ASA Assessment: Not upheld

The ASA understood that fucking , although a swear word in Danish, was much milder than, and did not have the same offensive connotations as, the word fucking in English. We concluded that the ad was unlikely to cause serious or widespread offence to viewers in Denmark.

We investigated the ad under BCAP Code rule 4.2 (Harm and offence) but did not find it in breach.


16th February   

The 1958 Beer Riots...

New Zealand beer advert banned for looking like a real historical documentary
Link Here

A beer commercial which looked too much like a historical documentary has been criticised by New Zealand's Advertising Standards Complaints Board and the version will be barred from broadcast.

The television and cinema campaign supported a relaunch of Dominion Breweries' DB Export branded beer by telling the story of former DB brewer Morton Coutts' attempt to brew the world's best beer in New Zealand.

A complainant objected to the use of real footage of the 1951 waterfront dispute to illustrate violent protests that the advertisement says took place after Arnold Nordemeyer's Black Budget of 1958.

A majority of the complaints board considered the television and cinema advertisements to be in a documentary type style, achieved by the use of the contrasting black and white screen-shots, the music, and the accompanying authoritative narration . When coupled with the use of the actual footage of the riots, from a different historical event, the ad gave the impression that the advertisements were portraying a credible and realistic depiction of history , said the board's decision.

The majority of the complaints board was of the view that the television and cinema advertisements ... were likely to mislead and deceive consumers given the realistic and accurate depiction of history conveyed in the advertisements.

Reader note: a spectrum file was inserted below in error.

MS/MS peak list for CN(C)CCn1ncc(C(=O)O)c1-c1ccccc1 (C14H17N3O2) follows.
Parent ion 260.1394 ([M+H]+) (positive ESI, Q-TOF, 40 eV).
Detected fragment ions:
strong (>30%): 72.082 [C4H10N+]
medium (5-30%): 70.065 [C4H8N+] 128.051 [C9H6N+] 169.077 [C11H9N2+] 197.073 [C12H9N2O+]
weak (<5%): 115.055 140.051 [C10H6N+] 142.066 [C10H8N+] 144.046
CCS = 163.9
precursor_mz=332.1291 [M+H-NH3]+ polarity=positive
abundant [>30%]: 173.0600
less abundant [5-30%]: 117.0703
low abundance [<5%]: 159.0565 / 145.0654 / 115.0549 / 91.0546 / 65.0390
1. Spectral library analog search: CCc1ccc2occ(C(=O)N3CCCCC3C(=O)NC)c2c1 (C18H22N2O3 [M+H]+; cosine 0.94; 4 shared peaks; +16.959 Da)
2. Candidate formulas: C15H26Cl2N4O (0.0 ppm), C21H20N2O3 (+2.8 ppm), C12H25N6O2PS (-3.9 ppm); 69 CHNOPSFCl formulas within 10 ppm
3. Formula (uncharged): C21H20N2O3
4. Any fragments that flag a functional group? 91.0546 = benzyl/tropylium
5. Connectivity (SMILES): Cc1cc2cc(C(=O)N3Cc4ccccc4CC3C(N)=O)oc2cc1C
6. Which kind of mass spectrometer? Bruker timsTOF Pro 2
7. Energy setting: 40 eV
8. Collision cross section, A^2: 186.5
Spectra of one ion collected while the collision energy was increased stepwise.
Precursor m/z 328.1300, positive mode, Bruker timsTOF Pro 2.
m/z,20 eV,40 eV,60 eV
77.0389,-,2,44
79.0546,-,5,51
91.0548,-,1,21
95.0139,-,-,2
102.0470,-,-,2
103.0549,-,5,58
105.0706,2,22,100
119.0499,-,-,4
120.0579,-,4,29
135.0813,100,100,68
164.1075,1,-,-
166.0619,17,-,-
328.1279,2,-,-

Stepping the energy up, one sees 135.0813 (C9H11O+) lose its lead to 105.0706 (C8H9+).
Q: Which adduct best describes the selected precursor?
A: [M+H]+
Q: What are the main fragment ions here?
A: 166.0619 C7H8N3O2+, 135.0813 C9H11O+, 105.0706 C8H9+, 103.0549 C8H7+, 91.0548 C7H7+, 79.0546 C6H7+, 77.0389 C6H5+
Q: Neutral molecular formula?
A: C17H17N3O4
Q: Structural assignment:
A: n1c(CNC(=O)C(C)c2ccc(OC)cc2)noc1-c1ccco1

15th February   

Whipped into Shape...

Australian nutters whinge at fitness centre billboard
Link Here

A billboard promoting a fitness centre featuring the bottom of a whip-wielding woman has been slammed as sexist, led to complaints and 'polarised' the community.

The Advertising Standards Bureau will review the billboard. Bureau communications manager Alison Abermethy said a number of complaints had been received about the Health Club @ Newmarket billboard.

Resident Virginia Druett claimed she found the image offensive: To portray a woman as just the bottom part of the body is an insult to every woman in Australia Women have strived for centuries to be treated with respect and equality and this is just so demeaning. How this has passed through censorship just amazes me.


9th February   

Update: Well Endowed with Nutters...

Swedish advert censors think that men are as obsessed as women about body image
Link Here

Sweden's advertising ombudsman upheld a complaint against the advertisement, promoting a television operator called Boxer, in which a photo shop character called Robert stretches out on a sheepskin rug wearing only a pair of straining, white boxer shorts.

Even if the intention was to present a humorous link between the man and product, the man is presented, through his posture and lack of clothing, as a mere sex object in a way that could be deemed offensive to men in general, the ombudsman's office claimed in a statement.

It added that Robert's legs, chest, arms and abdomen are very muscular, and the outline of his genitalia is visible through his underpants .

A complainer argued that the focus on the organ and its size had nothing to do with the product, and even if that was the case, it is no way to portray either a man or a woman . It was also claimed that Robert's physical shape could place pressure on impressionable men who aspire to have the same physique.

The advertisement sparked lively debate on internet comments sites, with many men stating they found it harmless and inoffensive, and that the ombudsman should get a life .